Wait a minute! I seem to be missing something, oh yeah, an eye! Or is that my third eye there?

It's a special eye, for spotting Rye.

There we go. Back on topic!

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In terms of U.S. blends, I like Seagram 7 Crown, which is quite full-flavoured. I'm sure most don't drink it neat, but it tastes like a lighter straight rye to me.

I also like Barton's blends I find in Kentucky (I guess Tom Moore's now), some of which are reputed to have higher percentages of straight whiskey - I read that once somewhere. The thing too about those, admittedly not widely distributed I believe, is they have a "house" taste, a formula that gives them something distinctive. There is one that is sort of dates-like.

Then there is, also mostly a KY thing, the Bourbon - A Blend category, 51% bourbon the rest GNS.

I'd compare those favourably to the best Canadian whiskies.

Gary

They're constantly changing the recipes on these things and always in the direction of more GNS, less whiskey. There has been another burst of it in recent years because the supply of fully-aged whiskey has gotten so tight. Back when we were still in glut mode, whiskey content was as high as 40% in some of the main blends, including some of the Bartons, but they're probably no longer. At least the law requires the GNS percentage to be on the label. I always look. These days it seems like they're all right at 20% -- the legal minimum -- except S7, which is 25%.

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Barton Reserve is shown as 70% neutral spirits on the Barton website, the others (I only took at quick look) at 20%.

It is possible though too whomever was writing what I recall reading was referring also to the Bourbon - A Blend category, which are half bourbon. One of these is shown in the same (blended whiskey) part of the site.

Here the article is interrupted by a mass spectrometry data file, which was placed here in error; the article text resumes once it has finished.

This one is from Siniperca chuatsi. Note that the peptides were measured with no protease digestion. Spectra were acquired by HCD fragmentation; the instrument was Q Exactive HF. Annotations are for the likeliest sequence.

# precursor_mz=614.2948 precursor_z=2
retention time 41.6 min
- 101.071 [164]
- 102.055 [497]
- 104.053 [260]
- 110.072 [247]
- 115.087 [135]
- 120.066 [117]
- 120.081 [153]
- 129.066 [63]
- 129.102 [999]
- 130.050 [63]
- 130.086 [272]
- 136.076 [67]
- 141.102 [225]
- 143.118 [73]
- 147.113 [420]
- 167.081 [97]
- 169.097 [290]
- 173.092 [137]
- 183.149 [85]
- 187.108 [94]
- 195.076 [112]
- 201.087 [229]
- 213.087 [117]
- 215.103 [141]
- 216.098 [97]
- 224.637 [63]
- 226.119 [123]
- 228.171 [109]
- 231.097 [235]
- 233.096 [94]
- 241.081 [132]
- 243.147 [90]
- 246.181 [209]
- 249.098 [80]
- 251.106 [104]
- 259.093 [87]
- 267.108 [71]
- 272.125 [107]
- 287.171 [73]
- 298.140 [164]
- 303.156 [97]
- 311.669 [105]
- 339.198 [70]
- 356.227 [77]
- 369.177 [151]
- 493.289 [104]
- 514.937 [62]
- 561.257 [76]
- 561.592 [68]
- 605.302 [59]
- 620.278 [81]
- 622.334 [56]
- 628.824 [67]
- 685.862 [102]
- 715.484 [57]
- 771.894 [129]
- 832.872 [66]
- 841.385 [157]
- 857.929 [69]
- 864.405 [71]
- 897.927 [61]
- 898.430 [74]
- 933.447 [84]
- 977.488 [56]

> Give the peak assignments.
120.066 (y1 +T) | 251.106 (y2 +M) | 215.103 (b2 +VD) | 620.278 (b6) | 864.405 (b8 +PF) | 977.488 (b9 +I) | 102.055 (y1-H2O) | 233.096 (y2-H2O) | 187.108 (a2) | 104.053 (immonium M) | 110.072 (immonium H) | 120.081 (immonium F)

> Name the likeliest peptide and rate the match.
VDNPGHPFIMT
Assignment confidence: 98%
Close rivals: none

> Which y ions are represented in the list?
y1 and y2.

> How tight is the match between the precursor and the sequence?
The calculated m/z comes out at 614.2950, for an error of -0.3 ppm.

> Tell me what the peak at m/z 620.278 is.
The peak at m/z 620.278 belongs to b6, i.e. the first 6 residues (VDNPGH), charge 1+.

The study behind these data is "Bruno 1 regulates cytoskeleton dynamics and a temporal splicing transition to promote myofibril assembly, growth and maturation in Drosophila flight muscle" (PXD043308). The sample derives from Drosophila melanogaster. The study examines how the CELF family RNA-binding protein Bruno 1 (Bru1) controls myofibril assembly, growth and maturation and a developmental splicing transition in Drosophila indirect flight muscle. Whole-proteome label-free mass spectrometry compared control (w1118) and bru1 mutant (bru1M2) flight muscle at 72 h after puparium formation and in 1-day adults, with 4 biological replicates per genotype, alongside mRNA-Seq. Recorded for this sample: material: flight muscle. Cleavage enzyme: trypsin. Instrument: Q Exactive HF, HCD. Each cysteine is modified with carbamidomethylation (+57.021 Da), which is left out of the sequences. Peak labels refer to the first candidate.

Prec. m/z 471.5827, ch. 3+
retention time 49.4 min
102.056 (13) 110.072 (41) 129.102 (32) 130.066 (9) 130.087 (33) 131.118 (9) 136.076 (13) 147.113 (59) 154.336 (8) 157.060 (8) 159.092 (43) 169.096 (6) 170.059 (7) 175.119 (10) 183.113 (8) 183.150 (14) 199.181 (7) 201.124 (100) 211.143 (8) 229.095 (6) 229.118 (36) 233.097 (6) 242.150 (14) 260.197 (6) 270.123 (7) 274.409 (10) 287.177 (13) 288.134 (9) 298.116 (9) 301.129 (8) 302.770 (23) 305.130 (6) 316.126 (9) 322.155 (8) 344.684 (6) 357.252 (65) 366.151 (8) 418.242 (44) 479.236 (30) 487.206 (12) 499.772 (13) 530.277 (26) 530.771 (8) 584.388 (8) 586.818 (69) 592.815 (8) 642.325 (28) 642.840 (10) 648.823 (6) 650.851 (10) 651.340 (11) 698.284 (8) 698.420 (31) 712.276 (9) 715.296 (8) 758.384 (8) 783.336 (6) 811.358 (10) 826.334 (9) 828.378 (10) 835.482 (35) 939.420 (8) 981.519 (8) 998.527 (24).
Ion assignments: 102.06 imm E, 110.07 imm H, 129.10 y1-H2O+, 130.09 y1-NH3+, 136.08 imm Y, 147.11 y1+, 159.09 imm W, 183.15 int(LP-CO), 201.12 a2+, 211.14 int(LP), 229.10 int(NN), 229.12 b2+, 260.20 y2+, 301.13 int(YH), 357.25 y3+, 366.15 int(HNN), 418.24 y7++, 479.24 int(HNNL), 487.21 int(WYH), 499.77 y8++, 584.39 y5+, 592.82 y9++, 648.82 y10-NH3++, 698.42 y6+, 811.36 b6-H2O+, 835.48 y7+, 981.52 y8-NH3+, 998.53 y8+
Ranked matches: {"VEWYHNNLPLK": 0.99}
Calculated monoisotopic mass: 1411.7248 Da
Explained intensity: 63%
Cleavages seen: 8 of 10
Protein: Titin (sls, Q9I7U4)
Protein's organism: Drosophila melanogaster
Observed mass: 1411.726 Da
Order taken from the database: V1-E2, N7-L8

As always, taste tests are needed, the next time in Kentucky I'll look for some and see how they stack up.

Gary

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Taste tests indeed Gary, you have piqued my interest in Barton blends, I'm confident I can find a few around here.

And no Chuck, I have no high expectations but am interested looking into American blends that in a highball might please my non whisky drinking social friends.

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Interested in blends? Make your own! Use good bourbon and good vodka and I guarantee you'll like the results better than anything you can buy. To approximate the typical American blend use four parts vodka to one part whiskey.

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Tried that with mixed results but I was looking for a richer taste profile. Now I would like to see what the professionals are doing.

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Tried that with mixed results but I was looking for a richer taste profile. Now I would like to see what the professionals are doing.

By all means. One thing they may do, like the Canadians and Scots, is use very strongly flavored whiskey since they know they're going to dilute it so much. That's why LDI makes a 95% rye whskey, as a flavoring whiskey for blends.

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  • 2 months later...
I get a slight hint of coco in the nose of Tangle Ridge which I believe is a 100% rye whisky. Does anyone else notice this?

I have not had the Tangle Ridge Canadian Whisky. Although it is made with a 100% rye mashbill (and aged 10 years), I believe that it is blended with a bit of sherry after the aging.